years attorney for the district wherein he resided. The Efrontiers of Tennessee were much indebted to his energy
and patriotism for defence against the remorse less depredations of the savages. When that-section of the United States was about to be admitted a separate member of the federative body, in 1796, he was chosen a member of the Convention for the formation of the State Constitution. The same year he was elected one of the Representatives in Congress from Tennessee, and in the following year the Legislature of that state appointed him one of its members in the Senate of the United States. This situation he resigned in 1799. He succeeded MajorGeneral Conway in the command of the militia of that state, which formed but one division. He retained his commission of Major-General of militia, until May, 1814, when he was appointed to the same rank in the army of the United States. Immediately after he resigned his seat
in the Senate of the United States, he was appointed to a e seat on the bench of the Supreme Court of the state of
Tennessee. This he likewise held but a short time, and retired to a handsome farm about ten miles from Nashville, on Cumberland river.
The clouds which had hovered over the political horizon of America for some years, at last burst furiously into a tornado, and war was declared by the American Government against Great Britain, on the 18th of June, 1812, in order to avenge itself of the manifold injuries heaped upon its citizens from a spirit of commercial jealousy by the British crown, during its long and unjustifiable contest with France. His military talents unfolded themselves in the various occasions he had to inflict chastisement on the tawny sons of the forest for disturbing the repose of the frontier settlements.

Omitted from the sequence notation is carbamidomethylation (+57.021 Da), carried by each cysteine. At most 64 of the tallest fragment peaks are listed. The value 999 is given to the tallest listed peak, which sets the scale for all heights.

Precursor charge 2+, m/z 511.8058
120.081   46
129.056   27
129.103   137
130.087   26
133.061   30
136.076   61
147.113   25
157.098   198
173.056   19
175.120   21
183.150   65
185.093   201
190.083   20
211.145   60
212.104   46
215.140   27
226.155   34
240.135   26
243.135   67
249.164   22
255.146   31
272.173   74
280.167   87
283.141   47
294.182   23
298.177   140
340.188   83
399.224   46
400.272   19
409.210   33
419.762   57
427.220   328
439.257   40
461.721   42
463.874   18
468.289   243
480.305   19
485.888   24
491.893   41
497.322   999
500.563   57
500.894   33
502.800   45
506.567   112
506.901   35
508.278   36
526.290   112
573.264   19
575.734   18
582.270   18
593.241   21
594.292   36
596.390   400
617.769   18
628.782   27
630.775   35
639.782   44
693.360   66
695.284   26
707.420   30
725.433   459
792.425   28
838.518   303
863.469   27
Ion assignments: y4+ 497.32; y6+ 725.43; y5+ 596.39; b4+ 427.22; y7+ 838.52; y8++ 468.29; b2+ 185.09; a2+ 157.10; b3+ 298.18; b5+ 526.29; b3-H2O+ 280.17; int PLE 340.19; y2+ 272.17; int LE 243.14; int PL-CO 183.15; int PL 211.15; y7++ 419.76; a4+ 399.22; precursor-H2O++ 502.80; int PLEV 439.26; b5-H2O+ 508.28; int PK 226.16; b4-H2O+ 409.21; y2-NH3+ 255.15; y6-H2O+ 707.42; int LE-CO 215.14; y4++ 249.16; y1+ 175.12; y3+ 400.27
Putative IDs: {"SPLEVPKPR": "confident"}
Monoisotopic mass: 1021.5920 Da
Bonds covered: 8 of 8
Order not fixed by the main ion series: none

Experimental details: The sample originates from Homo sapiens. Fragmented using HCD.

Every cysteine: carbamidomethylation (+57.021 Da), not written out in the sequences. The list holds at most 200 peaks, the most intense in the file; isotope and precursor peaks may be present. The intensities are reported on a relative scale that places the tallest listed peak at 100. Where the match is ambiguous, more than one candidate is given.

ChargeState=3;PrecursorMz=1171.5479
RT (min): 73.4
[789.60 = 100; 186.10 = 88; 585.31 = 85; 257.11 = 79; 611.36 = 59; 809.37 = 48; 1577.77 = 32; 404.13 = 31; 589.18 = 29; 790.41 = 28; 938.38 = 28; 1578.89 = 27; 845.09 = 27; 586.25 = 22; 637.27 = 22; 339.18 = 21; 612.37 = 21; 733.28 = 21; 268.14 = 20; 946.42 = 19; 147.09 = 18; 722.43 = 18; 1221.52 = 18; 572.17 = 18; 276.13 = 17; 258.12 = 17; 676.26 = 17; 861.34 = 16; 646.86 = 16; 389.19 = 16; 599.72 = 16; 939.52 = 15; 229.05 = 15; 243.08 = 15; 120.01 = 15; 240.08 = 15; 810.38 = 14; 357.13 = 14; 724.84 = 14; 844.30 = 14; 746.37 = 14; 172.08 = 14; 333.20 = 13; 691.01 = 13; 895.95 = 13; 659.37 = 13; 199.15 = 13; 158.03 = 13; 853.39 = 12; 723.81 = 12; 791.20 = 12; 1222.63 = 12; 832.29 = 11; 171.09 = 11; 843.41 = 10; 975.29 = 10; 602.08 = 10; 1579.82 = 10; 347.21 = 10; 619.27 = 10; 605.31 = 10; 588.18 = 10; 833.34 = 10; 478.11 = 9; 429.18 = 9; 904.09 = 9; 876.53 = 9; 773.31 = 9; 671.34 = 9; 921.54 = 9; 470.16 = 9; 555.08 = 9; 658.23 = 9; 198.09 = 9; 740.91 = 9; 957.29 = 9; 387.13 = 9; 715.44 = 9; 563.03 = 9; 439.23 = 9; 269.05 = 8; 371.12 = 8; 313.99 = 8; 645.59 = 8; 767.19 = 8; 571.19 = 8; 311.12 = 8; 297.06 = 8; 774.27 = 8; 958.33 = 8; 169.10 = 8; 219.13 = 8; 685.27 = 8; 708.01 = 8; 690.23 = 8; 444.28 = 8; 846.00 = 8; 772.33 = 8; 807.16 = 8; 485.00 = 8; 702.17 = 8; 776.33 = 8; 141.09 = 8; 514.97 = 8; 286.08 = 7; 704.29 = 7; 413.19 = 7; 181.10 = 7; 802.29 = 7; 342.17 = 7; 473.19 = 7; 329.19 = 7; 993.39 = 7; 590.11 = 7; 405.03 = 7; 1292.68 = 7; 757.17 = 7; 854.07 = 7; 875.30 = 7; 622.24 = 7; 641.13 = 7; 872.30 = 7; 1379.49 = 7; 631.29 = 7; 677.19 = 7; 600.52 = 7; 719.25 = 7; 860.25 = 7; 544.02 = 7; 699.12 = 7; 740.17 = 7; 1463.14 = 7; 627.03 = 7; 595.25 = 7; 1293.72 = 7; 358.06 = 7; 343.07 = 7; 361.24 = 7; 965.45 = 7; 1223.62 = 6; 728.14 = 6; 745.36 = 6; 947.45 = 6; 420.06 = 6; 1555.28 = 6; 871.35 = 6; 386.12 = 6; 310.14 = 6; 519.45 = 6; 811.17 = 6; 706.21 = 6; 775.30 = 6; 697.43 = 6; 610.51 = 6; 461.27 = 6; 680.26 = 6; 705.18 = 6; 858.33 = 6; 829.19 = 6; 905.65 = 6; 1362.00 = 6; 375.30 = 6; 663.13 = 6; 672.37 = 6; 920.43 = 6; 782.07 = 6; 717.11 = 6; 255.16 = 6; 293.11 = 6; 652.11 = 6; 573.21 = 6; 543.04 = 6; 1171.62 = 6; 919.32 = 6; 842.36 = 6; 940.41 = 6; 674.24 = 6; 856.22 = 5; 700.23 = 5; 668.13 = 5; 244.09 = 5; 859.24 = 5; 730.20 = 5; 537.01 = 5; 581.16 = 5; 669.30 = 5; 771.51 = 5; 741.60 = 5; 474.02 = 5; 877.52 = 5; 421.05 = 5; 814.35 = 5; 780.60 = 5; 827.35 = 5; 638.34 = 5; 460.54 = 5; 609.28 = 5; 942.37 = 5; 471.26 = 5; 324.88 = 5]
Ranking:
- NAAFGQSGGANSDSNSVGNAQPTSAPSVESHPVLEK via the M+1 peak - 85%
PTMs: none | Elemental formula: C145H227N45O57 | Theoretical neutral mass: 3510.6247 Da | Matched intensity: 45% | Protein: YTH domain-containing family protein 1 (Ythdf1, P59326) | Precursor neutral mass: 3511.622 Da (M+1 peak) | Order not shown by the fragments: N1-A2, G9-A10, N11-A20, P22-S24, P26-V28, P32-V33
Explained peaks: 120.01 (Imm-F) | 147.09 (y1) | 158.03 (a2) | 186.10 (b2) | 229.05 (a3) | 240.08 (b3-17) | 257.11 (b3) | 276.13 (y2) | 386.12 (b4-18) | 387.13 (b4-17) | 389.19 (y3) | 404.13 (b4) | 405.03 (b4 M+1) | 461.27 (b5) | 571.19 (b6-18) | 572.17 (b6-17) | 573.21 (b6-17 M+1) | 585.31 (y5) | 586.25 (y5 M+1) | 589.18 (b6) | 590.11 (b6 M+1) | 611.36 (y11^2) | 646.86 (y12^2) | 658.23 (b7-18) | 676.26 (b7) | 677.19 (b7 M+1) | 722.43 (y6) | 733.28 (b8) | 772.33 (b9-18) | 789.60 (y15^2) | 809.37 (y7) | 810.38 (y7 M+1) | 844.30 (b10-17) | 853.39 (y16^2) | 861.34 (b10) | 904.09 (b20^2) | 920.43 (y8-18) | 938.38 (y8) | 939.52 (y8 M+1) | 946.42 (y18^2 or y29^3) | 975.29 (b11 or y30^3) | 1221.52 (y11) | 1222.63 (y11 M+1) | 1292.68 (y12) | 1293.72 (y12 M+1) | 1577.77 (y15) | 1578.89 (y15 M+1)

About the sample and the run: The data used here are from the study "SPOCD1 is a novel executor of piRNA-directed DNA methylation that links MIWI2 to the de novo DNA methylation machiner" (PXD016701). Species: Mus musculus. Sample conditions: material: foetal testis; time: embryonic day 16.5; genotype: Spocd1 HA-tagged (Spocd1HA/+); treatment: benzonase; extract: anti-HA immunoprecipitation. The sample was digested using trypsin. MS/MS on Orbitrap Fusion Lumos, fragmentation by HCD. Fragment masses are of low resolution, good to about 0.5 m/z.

Congress having passed two laws in the year 1812, authorizing the President of the United States to accept the services of fifty thousand volunteers, General Jackson addressed the militia of his division on the subject, and twenty-five hundred, with himself at their head, tendered their services to their country.
This offer being accepted, in November of the same year, he was directed to descend the Mississippi with this force, for the defence of the lower country, which appeared to be menaced.
The troops accordingly met at Nashville on the 10th of December, ready to proceed to the place of destination. The weather was at that time severe, and the ground covered with snow. However, they began to descend the Ohio on the 7th of January, and having reached the Mississippi, they descended to Natchez, where his orders directed him to halt and wait for farther instructions. He encamped his troops on a healthy spot, two miles from Washington, Mississippi territory. Here he received an order from the War Department, dated January 5th, directing him to dismiss them, in consequence of the cessation of the cause which called for their services in that quarter, and directing him to deliver to General. Wilkinson, the United States' commanding officer in that section, all the public property in his possession. At this time he had one hundred and fifty men on his sick list, fifty-six of whom were confined to their beds. This, with the low state in which many were placed with regard to their finances, and the promise he had made their relations to act the father to them, determined him not to obey so impolitic and so unjust an order, as that which had emanated from the Secretary at War, the author of “the Newburgh Letters," so famed as the stickler for "soldiers' rights," of which determination he made the War Department duly acquainted.
An attempt was made at this time to enlist men from his corps for the regular army, which he totally prohibited, determining to carry with him such of the United States property as was necessary for the return of his forces to their original place of rendezvous prior to their discharge.